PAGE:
It is in the light of these principles that the occasionally conflicting realities of our world, agitated by the acceleration of all its evolving processes, acquire their true meaning for a Christian. The aspirations and the efforts of man to reach human maturity by means of technical progress and a more just and more perfect social structure are radically conformed to the creative and salvific divine plan. Contrary to this divine plan are the human misery and frustration in which so many millions of men still live, the selfishness with which the more developed peoples achieve their advancement without sharing it with other peoples, the lack of real liberty the majority of men suffer, prisoners of different kinds of slavery from which they cannot free themselves.
God calls us through Jesus Christ to be His children, and it is a call to a sublime liberty. But this higher liberty is in reality threatened and fettered by many slaveries of human origin. God wishes us free. The world and society should be the place where we can meet God in freedom. We are born capable of being free; our approach to freedom runs counter to a force aiming at conquest and domination. Human history has been the road of our progressive liberation, though it has been marked constantly by false steps and by recessions. Today the hopes and the menaces are at their apex.
The Jesuit of today who knows how to read “the signs of the times” understands the message of history and discerns in its light the actual call of God. He understands the divine love for the tens of millions of men who struggle for their advancement and their liberation, especially in the Third World—in a manner sometimes dramatic—but also in certain handicapped areas of the developed countries. He sees in the misery and the frustration which makes them slaves the clearest effect of the “mysterium iniquitatis” of which St. Paul speaks. Animated by this vision he ought to wish to offer himself personally for this task, ready to combat with lucidity and with courage, along the lines of the “third degree of humility;” desiring to resemble Jesus Christ more and to imitate Him more.
II. Reasons for Insufficient Commitment
6. Difficulty in the Change of Mentality
We can ask ourselves if our mentality as Jesuits, formed in the school of the Exercises, has sufficiently assimilated this vision of things. I do not doubt the initial generosity or the sincerity of our first gift. Nor am I less aware of the fact that we are weak men and that many of our deficiencies are the inevitable consequences of our human limitations. But in spite of this, it seems to me that our actual effectiveness, in the face of the anguish of the world, is quite inferior to what people could expect. And I ask myself: what are the reasons for this?
The answer cannot be a simple one. Among other factors, two arc particularly important: the difficulty in the change of mentality demanded today, compared to the purely “spiritual” manner of seeing things in an earlier though still recent tradition; the danger of weakening the spiritual and apostolic vocation of the Society—a real danger, into which some holding extreme positions have already fallen.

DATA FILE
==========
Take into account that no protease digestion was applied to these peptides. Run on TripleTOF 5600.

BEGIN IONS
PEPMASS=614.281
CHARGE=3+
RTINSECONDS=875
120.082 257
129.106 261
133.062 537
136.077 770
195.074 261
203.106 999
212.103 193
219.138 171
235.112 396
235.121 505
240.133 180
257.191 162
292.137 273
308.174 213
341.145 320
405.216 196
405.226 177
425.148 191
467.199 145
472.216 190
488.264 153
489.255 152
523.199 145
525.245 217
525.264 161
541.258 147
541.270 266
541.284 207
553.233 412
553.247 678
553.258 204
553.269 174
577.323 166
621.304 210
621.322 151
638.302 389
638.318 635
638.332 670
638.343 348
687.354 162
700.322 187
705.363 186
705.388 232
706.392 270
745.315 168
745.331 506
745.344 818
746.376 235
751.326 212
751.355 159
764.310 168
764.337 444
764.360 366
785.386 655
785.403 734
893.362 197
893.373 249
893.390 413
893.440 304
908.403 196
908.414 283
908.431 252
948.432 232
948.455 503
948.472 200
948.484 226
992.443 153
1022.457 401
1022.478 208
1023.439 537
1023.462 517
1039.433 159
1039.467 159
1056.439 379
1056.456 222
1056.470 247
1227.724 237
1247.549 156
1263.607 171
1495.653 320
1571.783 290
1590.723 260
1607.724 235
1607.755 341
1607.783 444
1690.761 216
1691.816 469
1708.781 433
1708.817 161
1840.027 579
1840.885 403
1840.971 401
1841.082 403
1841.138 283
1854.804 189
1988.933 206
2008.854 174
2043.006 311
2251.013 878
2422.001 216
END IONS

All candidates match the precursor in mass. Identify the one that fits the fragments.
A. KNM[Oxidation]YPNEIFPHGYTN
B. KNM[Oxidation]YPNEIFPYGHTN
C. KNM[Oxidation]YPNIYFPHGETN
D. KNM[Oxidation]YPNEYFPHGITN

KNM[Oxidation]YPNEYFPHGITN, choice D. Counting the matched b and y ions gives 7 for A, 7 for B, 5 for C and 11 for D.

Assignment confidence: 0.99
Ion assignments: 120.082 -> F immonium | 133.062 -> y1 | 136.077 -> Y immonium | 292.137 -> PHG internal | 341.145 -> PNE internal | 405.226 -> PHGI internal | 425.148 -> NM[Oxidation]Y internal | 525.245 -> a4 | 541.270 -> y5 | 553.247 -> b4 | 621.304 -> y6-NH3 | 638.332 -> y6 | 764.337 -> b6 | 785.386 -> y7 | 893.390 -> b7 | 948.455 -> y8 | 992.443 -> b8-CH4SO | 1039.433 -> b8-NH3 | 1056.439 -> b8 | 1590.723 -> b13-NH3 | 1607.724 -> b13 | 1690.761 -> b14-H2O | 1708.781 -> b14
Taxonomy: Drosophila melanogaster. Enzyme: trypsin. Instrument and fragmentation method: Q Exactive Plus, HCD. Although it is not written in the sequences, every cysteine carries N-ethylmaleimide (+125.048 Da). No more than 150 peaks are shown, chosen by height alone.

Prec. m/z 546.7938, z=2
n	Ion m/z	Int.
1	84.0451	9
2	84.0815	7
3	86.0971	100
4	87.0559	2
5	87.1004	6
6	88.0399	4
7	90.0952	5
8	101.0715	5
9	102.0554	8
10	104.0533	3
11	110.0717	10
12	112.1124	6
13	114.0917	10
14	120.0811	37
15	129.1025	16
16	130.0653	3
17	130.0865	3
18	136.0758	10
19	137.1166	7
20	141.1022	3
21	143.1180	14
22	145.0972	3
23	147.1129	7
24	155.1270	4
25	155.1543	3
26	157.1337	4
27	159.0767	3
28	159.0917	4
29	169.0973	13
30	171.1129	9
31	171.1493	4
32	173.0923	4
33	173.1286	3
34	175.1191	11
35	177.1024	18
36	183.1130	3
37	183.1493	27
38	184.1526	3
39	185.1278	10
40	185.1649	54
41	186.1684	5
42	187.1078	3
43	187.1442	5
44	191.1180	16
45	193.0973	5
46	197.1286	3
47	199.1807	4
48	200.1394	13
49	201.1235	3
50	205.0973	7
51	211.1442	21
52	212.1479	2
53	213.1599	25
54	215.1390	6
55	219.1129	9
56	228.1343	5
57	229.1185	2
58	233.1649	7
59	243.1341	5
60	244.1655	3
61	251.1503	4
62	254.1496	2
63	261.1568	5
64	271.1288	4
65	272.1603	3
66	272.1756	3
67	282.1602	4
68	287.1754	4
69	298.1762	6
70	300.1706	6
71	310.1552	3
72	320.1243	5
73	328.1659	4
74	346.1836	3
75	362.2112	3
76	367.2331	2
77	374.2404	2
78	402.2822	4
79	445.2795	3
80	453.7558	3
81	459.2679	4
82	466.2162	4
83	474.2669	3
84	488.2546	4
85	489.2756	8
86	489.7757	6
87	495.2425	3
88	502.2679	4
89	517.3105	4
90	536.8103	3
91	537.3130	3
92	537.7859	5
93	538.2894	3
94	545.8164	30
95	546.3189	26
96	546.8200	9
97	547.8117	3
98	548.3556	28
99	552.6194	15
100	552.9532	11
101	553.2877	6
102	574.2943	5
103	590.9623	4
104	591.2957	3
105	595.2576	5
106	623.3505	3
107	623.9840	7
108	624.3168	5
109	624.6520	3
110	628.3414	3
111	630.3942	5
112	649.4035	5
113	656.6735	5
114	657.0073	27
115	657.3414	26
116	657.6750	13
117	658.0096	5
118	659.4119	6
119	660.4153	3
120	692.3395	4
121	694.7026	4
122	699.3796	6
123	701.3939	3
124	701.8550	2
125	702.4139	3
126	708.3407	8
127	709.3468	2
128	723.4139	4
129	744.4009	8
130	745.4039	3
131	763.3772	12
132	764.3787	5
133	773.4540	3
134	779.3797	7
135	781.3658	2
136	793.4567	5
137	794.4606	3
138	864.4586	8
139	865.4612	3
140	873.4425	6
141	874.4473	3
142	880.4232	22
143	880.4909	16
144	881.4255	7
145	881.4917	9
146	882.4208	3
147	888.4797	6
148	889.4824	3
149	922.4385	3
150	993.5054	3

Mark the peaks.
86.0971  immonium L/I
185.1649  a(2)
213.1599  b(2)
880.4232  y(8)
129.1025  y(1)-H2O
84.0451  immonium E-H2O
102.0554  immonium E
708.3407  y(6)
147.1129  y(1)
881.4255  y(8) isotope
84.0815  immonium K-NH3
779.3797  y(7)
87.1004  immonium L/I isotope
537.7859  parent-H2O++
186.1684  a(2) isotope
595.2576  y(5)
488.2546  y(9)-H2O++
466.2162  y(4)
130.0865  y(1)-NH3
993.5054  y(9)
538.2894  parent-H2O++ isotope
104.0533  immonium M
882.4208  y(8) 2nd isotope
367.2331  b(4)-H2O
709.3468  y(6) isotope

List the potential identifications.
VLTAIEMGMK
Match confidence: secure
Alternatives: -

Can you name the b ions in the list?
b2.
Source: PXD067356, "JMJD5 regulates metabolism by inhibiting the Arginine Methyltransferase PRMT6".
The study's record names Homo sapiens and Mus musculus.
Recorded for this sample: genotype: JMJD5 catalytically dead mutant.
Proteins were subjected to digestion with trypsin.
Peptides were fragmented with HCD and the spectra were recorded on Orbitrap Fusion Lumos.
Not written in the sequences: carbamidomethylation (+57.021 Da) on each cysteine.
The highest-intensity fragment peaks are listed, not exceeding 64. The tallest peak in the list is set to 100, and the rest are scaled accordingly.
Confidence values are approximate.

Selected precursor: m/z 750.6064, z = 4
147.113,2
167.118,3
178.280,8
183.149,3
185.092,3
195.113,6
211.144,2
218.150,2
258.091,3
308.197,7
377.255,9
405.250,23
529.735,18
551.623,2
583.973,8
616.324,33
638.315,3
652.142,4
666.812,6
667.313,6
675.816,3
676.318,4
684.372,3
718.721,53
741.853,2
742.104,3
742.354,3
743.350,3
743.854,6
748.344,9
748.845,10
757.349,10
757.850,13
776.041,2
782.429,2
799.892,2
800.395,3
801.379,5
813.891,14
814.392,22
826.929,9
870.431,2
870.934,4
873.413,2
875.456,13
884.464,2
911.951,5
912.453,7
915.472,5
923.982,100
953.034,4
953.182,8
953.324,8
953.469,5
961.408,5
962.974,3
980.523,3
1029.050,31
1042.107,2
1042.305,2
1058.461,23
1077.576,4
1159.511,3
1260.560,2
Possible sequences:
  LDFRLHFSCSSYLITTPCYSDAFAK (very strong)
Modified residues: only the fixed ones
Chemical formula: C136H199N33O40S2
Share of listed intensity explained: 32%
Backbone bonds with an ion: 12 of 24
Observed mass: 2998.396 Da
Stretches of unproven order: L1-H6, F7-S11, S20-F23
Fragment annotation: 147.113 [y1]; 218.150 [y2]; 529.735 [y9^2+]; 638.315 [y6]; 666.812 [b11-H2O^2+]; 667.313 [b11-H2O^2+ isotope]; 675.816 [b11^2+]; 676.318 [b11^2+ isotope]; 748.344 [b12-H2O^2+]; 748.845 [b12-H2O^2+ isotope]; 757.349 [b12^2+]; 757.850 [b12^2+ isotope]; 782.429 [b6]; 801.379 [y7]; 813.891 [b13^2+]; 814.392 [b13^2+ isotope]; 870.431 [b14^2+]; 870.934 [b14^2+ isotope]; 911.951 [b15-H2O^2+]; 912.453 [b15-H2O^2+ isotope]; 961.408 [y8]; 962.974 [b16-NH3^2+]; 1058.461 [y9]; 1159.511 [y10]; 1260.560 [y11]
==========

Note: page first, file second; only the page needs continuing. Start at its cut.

The first difficulty cited is very real and easy to understand. Only in this century have there been posed in all clarity the problems in all their urgency and with a progressively accelerated rhythm. Our tradition could not give us models fully ready for the new modes of action demanded of us. Many humanitarian enterprises were conducted by non-Christians and sometimes intermingled with antireligious activities. There arose some apprehensions and some understandable fears, though in the main they were neither Christian nor Ignatian. Let us not judge this recent past; let us try, moreover, to rise above its imperfections.
Yesterday, there was no solution to a number of problems. But today there is. For that reason, we have today a new responsibility.
The possibilities presented to man today by technical and scientific progress are beyond imagination. Never has mankind had at its disposal so many and such powerful means to control nature and even its own existence. In comparison with this immense power and this extraordinary richness, the misery and the oppression in which the greater part of mankind still lives ought to be in our eyes a grievous scandal, a thing incomprehensible and absurd; as sin is absurd and incomprehensible. It is needless to cite facts: we all know or we have heard of the Third World, of the world of the poor, the oppressed, the hungry, or the ill-nourished, of those without lodging … ; a world which, instead of diminishing, goes on increasing every day.